A Cost Analysis
I started home roasting with a popcorn machine 6 years ago. I was more curious than anything if I would enjoy home roasting because it seemed buying a roaster would pay off after a few years. So I bought a variety kit and got to work. Turns out, I could save a lot of money given the right roast, but the downside is that I drink more coffee because it is cheaper and better. As a result, it probably costs the same, but I have more control over quality by home roasting.
To start, I tried the popcorn maker, but it was very slow. I also tried the oven, but it was too smoky inside. I panicked quite a bit when my house filled with smoke, and all the smoke alarms were going off.
When I moved to California, a coworker had just upgraded to a larger roaster and gave me his old roaster for free. It was a Hottop, one model older than the newest. The display was having some issues, and it finally broke after two years. However, I had developed my roast profile in the first year of use. Because I use the same profile every time, I can still navigate to the right spot.
Economy of the Bean
The past two years, I’ve been tracking my roasts in more detail, but with email, I was able to go back and look at all the green coffee I’ve bought over the past few years to put together costs per pound.
Here is a sample of my table for my roasts. I have recorded the cupping metrics found on Sweet Maria’s website where I bought most of my green beans.
I adjusted the cost per pound based on shipping and an estimated 12% weight loss due roasting. Typically, a medium roast loses 12 to 20% of weight due to water evaporation. On average, I paid $8.42/lbs after shipping and roasting. I didn’t include the electricity because it’s 20 minutes at 1000 watts, paying $0.1 per kilowatt-hour. I plotted the histogram of all the beans I’ve bought, and some times I splurge, but mostly I’m between $7 and $8. This histogram is the final cost per pound.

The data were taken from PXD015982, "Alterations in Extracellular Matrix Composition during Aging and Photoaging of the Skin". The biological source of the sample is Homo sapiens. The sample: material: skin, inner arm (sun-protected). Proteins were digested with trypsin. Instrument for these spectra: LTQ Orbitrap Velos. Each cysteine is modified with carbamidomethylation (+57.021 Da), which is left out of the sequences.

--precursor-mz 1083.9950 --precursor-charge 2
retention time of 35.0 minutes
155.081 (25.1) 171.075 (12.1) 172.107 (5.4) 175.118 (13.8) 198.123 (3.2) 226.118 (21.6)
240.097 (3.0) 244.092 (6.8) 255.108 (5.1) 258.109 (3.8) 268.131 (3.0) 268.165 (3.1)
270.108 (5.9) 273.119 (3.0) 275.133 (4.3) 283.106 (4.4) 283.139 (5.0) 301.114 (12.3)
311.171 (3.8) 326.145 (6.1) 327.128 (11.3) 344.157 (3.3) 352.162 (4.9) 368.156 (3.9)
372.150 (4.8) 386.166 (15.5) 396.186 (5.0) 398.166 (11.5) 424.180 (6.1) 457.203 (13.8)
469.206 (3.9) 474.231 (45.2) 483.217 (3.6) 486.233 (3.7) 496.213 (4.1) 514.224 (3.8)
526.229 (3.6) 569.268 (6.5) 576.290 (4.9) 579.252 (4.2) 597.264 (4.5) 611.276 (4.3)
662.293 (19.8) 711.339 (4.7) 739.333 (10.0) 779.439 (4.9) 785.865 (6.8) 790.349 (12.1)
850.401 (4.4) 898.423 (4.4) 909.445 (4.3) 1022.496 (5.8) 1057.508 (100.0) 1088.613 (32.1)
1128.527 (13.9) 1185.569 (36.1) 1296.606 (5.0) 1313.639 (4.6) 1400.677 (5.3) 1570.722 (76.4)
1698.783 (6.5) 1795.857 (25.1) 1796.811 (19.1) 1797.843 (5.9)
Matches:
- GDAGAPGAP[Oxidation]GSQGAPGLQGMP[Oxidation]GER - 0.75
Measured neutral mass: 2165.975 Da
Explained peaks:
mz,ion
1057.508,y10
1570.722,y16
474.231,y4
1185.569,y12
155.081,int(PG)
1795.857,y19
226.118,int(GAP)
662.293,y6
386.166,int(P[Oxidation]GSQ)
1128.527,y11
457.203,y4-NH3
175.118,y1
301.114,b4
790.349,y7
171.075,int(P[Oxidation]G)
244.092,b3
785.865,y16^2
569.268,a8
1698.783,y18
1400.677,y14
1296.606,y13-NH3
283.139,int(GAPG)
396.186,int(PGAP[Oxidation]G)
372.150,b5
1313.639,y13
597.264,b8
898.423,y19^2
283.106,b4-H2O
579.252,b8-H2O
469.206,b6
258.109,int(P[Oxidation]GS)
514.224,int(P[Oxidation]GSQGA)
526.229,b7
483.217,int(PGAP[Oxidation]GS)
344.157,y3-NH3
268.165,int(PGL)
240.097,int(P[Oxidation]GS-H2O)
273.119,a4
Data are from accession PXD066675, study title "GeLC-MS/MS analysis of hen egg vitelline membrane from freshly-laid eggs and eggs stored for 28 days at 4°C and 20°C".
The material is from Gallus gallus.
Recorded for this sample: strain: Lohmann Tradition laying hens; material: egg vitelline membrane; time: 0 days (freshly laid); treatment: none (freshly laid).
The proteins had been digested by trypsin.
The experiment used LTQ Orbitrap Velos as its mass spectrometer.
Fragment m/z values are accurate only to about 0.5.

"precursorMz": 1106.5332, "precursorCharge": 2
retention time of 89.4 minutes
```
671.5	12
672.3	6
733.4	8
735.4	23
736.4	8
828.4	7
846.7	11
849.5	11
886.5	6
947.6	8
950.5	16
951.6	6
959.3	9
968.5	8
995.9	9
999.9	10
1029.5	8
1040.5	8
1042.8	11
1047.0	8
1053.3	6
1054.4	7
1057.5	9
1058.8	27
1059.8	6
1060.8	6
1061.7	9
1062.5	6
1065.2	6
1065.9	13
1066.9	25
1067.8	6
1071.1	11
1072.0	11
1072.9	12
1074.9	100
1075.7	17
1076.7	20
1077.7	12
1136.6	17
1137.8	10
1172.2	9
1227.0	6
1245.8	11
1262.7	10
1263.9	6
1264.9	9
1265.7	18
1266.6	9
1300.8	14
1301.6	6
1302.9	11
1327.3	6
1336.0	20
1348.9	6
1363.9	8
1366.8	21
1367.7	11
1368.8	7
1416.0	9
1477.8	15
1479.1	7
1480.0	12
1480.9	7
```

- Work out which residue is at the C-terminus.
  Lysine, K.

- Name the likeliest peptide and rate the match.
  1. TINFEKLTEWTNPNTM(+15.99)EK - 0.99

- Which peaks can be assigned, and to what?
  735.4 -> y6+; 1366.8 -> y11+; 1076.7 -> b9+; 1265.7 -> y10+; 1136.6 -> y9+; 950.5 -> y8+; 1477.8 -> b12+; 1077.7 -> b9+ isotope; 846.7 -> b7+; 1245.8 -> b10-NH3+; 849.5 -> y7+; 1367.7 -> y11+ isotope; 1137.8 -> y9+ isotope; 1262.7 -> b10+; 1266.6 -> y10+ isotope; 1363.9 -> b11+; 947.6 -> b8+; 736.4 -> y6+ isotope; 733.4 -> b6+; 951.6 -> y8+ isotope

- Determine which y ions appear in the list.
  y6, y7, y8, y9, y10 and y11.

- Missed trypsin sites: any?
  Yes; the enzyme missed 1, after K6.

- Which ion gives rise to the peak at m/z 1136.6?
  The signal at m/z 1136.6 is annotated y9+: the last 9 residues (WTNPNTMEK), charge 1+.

Typically, coffee is sold as 12 oz bags, and when you cost adjust to 16 oz bags, the price is between $20 and $30 for the same quality of beans that I’m getting.
When looking at quality, the cost roughly aligns with the Q-score which is good because cost should be related to the quality of the bean not just how someone wants the bean to be.
I looked further at the average Q-score for my blends as well as their cost. This Q-score was an average of the Q-scores of the beans going into the blend based on their weight contribution to the blend. There seems to be a decent correlation between the cost and the Q-score for my blends.
Economics of Roasting Equipment
With such a low cost for roasted beans, the pay-off for buying a roaster can happen pretty quick. Based on this cost and the difference with $20/lbs, I looked at a variety of machines to determine when the breakeven point is reached.
I used this information to generate this table below based on how many shots of espresso you drink daily (assuming 14g shots or a standard double espresso). This is based in months because most of the equipment home roasters would buy will pay themselves off in a year or two. I included the more expensive roasters for comparison.
Home roasting isn’t for everyone because it requires more attention to detail and an appreciation to experiment a little bit to be successful. However, home roasting has given me more control and consistency that I wouldn’t have otherwise as well as a better appreciation for coffees from around the world. I’ve become more experimental in what I have tried and the blends I make.
My favorite happy mistake was accidentally taking a roast to the second crack. I typically go 1 minute to 1:30 minutes past the first crack. The trouble with this one is that it was half of a blend. I decided to keep it and try it with the medium roast. It was very interesting mixed and created some pretty images when layered.
Further readings of mine: